The first thing that most New York workers who are injured on the job want to know is: What sort of benefits am I going to receive? It’s not a question of wanting more money, but a question asked out of concern for one’s family. If you’re not able to return to work quickly, how will you continue to make house payments, put food on the table, and pay for the ever increasing costs of health care?
New York Workers’ Compensation laws are currently undergoing a reform. On March 13, 2007, Governor Spitzer signed a sweeping Workers’ Compensation Reform Initiative into law. The reform was intended to streamline the regulatory process and increase the maximum weekly pay for New Yorkers who are injured on the job.
Beginning July 1, 2007, the weekly maximum pay for injured workers was increased from $400 to $500. This number will steadily increase to $550 a week on July 1, 2008 and $600 a week on July 1, 2009.
Beginning July 1, 2010, the weekly maximum pay will be set at two-thirds of the state average weekly wage. Thereafter, the rate will be adjusted for inflation each year.
Another benefit of the reformed law is that medical providers no longer need to receive prior approval of services costing up to $1,000. Under the old law, any non-emergency procedure costing over $500 had to receive advance authorization from the workers’ compensation insurance provider.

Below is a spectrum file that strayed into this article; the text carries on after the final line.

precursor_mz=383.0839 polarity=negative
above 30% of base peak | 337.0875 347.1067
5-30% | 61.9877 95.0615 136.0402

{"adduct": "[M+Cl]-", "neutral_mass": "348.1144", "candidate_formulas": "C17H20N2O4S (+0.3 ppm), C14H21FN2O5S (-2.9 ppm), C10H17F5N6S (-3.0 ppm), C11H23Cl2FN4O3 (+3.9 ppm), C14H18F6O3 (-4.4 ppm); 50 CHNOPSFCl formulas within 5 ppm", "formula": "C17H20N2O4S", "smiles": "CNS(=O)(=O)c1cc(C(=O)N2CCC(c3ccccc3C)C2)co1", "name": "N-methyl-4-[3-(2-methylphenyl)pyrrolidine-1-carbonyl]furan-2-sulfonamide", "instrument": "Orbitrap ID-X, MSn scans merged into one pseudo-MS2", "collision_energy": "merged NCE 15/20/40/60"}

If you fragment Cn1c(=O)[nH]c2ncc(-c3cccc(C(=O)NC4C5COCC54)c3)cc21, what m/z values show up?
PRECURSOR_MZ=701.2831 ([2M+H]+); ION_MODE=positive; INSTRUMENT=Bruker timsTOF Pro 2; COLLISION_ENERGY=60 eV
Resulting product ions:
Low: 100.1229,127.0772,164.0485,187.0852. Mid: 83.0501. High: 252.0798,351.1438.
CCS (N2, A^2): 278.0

Because of the rising costs of health care, supplemental benefits are made available to claimants who were classified as permanently and totally disabled prior to January 1, 1979 and widows or widowers receiving death benefits as the result of a death of their spouse occurring before January 1, 1979.
Recipients of these benefits, which are based on the 1979 rate, cannot recieve more than $215 a week. That total includes weekly benefits, death benefits, and supplemental benefits.
If a family member has died in a work-related accident, the surviving spouse and/or minor children are entitled to weekly cash benefits equal to two-thirds of the deceased worker’s average weekly wage in the year prior to the accident. If there is no surviving spouse or minor children, other dependents may be entitled to receive the benefits.
If you were injured on the job, you should discuss your case with an experienced attorney today in order to safeguard your rights and ensure that you are able to provide for your family during the course of your injury. In New York, waiting more than 30 days after the accident that causes your injury may cost you the right to recover. If you have a question about your legal rights, the attorneys at Markhoff & Mittman would be glad to talk to you. Please call us today at 855-614-4351.